Drone Garden: robot plants struggling for resources

Drone Garden by Martin Reiche is an installation that addresses the issue of naturality in a networked and virtualised environment. It offers a speculative insight on a future where even robots will fight for vital resources (such as bandwidth as in this case). According to the project page:

[…] As a series of interconnected hybrid “plants”, the installation creates a utopian garden through wires, circuit boards, cables and other circuitry – a garden in which all of their inhabitants, the plants (drones), are constantly fighting for resources (network bandwidth). This fight, happening on packet level on the network sockets and in the memory of the “plants”, is fueled by an instinctive codified behavior which is visualized on the screen. The installation raises the question if it is ethical to interfere with such a confined microcosm, which, even though carefully designed and therefore artificial, nevertheless behaves and fights for its existence.

Seen on Cretiveapplications.net

DORA: a robot as physical avatar

Researchers at the University of Pennsylvania have developed a new physical-virtual interface (PVI). DORA – or Dexterous Observational Roving Automaton – combines the Oculus Rift and teleoperated robotics to offer unprecedented  immersion within the environment. The robot can mimic user head movements and literally see around streaming stereoscopic live images to the user.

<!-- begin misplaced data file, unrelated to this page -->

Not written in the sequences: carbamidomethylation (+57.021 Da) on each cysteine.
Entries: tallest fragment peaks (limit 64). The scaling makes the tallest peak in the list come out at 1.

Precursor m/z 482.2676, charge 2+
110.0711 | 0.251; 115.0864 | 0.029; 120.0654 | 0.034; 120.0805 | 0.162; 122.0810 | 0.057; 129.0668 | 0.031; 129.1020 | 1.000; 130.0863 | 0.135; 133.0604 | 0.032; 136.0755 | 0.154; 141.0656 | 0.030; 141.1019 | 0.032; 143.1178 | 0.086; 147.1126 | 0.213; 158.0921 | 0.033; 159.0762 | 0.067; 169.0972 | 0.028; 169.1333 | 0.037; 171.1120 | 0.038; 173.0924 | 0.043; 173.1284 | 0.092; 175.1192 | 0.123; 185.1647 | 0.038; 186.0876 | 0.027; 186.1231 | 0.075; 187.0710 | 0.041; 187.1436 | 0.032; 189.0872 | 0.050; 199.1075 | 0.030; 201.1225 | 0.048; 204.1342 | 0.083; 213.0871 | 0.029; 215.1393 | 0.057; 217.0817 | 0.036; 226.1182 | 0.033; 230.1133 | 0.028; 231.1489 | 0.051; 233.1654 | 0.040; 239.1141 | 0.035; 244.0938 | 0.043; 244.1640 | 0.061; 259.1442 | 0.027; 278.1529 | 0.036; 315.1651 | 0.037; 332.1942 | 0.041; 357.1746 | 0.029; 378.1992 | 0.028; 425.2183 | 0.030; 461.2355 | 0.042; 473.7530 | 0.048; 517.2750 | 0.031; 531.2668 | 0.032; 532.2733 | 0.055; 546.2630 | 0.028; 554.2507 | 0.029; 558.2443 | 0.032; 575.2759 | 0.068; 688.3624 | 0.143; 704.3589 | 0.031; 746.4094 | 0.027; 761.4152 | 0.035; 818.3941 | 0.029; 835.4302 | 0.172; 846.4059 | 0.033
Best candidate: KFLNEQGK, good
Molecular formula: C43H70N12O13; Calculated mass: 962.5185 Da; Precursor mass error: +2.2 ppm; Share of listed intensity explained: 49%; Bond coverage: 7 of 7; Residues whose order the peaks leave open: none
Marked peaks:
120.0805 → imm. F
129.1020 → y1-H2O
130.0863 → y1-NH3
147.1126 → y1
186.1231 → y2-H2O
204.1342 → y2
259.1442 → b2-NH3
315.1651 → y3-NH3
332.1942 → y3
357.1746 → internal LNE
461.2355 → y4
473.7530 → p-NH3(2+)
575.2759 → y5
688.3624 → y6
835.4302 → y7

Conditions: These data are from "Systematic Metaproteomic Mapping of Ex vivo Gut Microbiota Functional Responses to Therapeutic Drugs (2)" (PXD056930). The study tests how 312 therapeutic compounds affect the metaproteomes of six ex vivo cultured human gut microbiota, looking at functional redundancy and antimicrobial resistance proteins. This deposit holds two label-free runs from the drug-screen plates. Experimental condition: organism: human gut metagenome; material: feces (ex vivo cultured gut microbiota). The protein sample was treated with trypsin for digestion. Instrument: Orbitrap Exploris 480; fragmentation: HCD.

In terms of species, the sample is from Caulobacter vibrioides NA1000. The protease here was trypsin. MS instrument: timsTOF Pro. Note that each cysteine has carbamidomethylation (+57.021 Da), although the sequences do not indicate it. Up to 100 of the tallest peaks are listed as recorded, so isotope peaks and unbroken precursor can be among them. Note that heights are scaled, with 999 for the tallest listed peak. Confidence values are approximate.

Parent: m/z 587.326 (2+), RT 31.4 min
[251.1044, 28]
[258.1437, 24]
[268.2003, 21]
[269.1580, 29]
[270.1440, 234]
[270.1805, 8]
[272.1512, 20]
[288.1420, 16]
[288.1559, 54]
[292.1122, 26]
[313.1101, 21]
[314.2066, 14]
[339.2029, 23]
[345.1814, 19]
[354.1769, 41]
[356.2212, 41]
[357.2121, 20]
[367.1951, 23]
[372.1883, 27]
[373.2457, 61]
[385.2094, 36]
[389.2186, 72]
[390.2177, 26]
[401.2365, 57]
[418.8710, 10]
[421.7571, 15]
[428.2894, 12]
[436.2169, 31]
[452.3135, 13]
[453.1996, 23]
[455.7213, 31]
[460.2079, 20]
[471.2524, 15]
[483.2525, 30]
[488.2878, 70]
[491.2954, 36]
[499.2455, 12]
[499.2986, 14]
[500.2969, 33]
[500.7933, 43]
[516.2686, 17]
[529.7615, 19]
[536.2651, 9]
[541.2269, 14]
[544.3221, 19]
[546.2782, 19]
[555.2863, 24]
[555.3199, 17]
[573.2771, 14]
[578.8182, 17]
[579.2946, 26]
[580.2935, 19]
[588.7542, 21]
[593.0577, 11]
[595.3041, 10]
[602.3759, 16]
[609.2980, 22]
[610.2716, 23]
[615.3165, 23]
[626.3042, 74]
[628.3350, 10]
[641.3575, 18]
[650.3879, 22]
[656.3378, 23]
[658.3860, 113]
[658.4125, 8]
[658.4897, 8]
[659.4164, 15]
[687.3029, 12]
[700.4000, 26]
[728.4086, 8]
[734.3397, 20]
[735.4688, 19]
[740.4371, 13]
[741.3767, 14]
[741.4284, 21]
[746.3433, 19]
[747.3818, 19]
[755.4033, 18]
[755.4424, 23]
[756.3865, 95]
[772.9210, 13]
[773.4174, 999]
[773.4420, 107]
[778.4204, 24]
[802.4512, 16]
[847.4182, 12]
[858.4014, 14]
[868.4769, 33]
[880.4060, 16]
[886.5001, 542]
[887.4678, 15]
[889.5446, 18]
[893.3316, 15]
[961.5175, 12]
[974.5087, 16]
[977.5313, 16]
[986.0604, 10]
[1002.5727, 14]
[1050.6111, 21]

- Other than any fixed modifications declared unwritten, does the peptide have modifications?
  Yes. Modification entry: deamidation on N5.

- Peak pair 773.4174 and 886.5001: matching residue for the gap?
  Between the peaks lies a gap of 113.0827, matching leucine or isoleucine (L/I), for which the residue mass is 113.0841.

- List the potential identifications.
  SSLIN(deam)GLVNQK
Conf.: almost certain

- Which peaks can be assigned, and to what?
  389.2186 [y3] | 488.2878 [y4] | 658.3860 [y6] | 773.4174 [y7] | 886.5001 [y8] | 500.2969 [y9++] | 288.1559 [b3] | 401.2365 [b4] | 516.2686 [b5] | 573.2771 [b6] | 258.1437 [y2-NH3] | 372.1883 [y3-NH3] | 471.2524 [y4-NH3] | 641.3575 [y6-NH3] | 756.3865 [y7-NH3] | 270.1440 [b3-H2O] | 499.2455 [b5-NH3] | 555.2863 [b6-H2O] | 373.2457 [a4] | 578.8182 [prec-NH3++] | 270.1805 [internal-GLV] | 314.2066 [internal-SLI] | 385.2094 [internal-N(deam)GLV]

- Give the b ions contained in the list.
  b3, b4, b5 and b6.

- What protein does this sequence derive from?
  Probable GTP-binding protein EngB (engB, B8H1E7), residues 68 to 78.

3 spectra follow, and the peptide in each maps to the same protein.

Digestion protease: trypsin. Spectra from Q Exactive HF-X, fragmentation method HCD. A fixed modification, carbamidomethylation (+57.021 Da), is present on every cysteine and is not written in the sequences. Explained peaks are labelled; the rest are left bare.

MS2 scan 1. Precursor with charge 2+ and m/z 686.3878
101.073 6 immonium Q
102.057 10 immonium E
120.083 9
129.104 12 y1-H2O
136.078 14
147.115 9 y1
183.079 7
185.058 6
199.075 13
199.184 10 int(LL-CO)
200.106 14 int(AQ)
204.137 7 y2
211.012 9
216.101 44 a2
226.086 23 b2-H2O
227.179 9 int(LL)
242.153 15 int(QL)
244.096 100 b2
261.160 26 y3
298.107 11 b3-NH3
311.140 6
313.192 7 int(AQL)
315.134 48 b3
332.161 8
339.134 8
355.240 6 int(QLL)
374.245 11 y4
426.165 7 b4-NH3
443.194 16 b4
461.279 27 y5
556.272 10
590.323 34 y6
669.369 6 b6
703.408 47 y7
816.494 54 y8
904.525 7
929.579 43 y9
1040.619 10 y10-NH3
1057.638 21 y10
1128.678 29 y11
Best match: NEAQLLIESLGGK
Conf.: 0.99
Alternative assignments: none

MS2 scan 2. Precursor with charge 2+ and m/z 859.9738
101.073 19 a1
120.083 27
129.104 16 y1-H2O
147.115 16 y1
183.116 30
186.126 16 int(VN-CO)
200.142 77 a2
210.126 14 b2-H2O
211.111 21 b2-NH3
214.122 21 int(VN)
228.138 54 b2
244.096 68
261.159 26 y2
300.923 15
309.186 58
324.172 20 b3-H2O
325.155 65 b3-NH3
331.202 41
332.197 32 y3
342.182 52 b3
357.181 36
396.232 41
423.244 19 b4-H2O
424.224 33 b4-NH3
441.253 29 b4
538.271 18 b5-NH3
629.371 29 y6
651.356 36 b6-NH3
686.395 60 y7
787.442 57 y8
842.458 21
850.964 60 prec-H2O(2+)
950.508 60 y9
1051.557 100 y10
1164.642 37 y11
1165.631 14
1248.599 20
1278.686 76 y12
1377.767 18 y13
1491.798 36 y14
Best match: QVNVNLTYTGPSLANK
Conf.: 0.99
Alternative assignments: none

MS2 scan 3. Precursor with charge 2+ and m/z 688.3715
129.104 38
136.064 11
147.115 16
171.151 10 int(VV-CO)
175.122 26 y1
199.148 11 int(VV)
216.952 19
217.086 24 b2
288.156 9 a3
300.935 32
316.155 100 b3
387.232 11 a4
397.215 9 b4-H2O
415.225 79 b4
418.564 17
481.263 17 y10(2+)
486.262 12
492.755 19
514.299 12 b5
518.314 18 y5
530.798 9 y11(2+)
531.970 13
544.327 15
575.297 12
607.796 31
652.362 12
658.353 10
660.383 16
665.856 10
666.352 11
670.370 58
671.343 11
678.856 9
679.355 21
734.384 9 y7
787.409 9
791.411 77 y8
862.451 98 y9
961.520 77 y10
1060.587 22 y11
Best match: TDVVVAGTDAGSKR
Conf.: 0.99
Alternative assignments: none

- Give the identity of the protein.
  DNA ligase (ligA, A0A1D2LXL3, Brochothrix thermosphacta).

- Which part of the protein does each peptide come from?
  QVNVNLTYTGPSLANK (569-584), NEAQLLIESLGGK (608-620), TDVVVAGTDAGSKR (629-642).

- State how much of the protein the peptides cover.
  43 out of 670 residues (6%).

Find out more on IGN.

Want to see more about DORA? Don’t miss the official VIMEO channel.

VEST: a wearable device to add new human senses

Some weeks ago, the neuroscientist David Eagleman gave a TED Talk on sensory substitution. Human beings are able to sense and interpret a very small portion of the world. When they lose a sense, they can try to replace it or rely on another one. By studying this process, Eagleman and is team designed a device capable to add senses instead of simply replace them. VEST or the Versatile Extra-Sensory Transducer is:

[…] a wearable tool that allows the deaf to, as Eagleman puts it, “feel” speech. An app downloaded onto a smartphone or tablet with a microphone will pick up sounds and send them via bluetooth to the vest. The vest will then “translate” those sounds into a series of vibrations that reflect the frequencies picked up by the mic by using a network of transducers—devices that can convert the signals into vibrations. So, if you spoke to the person wearing the vest, that person would “feel” what you’re saying through vibrations on their back, instead of through their ears.